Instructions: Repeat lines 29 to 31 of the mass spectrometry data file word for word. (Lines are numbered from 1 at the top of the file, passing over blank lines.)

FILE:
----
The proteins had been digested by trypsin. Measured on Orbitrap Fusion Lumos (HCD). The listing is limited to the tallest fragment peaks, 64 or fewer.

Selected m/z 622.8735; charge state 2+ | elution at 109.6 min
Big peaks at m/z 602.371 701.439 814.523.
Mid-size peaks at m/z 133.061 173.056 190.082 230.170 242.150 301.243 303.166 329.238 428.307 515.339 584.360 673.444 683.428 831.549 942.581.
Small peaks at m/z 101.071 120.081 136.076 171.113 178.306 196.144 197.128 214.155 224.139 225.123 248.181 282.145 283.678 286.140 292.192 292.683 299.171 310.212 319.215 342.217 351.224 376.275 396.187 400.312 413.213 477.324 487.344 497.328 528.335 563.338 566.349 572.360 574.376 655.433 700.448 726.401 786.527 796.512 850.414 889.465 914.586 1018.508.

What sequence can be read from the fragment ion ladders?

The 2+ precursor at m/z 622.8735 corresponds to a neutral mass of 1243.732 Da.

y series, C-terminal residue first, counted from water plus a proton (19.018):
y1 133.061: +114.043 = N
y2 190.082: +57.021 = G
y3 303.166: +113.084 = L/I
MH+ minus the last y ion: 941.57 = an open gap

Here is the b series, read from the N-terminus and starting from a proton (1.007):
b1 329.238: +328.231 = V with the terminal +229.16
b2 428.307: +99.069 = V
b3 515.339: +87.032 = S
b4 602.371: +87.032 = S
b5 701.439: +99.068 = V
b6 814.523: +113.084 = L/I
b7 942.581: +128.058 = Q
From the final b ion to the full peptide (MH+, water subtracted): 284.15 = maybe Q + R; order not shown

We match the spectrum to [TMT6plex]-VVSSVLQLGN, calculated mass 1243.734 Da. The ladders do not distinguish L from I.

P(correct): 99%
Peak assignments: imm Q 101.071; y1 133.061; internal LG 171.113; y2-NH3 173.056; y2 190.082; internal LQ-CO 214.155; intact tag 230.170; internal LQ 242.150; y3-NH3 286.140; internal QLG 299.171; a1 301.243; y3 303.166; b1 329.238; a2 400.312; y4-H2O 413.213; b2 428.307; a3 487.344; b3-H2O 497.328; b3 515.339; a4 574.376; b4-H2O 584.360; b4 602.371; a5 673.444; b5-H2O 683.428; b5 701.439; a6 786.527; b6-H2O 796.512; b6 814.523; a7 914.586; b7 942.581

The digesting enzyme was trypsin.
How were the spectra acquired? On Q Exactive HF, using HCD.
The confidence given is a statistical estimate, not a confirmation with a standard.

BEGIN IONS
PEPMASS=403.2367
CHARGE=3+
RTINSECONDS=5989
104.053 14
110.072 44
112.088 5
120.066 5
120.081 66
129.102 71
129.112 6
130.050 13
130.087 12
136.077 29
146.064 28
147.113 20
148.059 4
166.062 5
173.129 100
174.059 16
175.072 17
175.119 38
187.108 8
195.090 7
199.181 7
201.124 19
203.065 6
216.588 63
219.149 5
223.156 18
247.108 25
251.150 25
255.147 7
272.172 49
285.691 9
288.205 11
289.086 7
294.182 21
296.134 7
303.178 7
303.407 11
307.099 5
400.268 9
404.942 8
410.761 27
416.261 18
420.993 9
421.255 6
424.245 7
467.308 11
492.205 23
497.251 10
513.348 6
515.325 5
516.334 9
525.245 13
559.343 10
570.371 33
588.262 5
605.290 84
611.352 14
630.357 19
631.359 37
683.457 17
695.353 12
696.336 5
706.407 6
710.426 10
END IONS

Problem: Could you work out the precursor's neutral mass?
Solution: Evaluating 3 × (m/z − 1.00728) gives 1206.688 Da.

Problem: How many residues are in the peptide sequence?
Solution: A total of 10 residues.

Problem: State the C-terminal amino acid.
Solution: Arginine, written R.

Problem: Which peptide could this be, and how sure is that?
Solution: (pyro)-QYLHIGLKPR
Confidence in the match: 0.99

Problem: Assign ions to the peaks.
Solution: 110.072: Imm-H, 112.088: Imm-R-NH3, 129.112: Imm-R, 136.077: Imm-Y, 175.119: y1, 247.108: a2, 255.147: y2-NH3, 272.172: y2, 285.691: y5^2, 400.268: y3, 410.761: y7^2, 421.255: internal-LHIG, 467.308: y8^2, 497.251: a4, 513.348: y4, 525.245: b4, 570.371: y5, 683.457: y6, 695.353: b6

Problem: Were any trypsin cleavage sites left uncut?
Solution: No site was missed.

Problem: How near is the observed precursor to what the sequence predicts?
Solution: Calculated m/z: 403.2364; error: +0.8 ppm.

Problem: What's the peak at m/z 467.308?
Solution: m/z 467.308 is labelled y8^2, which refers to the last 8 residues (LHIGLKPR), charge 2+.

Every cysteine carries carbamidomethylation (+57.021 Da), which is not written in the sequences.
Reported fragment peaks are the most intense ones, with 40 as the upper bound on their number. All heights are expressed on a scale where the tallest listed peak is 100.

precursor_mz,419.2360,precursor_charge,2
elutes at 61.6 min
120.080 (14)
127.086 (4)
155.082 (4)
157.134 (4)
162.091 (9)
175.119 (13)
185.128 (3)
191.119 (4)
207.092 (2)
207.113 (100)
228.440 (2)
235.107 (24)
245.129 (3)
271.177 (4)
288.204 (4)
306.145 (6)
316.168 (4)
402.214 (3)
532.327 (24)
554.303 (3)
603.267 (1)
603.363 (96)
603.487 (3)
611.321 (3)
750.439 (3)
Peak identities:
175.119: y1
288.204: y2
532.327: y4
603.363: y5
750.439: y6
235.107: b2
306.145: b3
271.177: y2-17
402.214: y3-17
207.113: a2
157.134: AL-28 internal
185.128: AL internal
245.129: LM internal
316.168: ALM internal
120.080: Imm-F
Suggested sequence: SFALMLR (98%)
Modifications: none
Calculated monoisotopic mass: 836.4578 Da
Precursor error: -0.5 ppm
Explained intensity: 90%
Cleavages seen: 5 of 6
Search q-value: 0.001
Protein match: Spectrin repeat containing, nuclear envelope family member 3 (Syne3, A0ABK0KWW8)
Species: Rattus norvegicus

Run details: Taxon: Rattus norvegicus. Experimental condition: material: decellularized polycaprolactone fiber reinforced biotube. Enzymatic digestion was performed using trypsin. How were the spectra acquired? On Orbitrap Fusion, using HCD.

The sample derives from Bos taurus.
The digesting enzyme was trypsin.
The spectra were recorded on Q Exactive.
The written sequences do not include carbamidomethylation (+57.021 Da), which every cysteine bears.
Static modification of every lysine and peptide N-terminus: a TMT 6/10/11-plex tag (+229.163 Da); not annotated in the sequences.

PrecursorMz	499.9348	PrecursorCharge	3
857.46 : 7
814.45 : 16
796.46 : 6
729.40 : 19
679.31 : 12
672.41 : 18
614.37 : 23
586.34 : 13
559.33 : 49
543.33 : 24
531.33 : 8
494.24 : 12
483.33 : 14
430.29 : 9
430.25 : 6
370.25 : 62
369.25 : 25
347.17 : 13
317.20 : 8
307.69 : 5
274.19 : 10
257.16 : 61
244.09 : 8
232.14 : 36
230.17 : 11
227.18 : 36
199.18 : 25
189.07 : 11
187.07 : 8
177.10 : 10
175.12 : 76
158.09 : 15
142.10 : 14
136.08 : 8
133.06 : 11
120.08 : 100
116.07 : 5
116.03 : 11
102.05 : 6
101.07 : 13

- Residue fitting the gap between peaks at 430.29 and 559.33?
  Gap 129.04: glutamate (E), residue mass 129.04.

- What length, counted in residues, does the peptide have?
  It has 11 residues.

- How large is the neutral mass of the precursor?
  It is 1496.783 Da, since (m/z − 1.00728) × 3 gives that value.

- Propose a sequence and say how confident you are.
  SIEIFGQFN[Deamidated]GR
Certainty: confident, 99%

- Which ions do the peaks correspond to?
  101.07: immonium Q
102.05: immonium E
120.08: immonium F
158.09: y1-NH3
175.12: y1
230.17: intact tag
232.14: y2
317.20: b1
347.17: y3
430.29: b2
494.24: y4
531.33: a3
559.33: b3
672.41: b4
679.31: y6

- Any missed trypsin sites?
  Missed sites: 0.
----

PEPMASS=403.2367
CHARGE=3+
RTINSECONDS=5989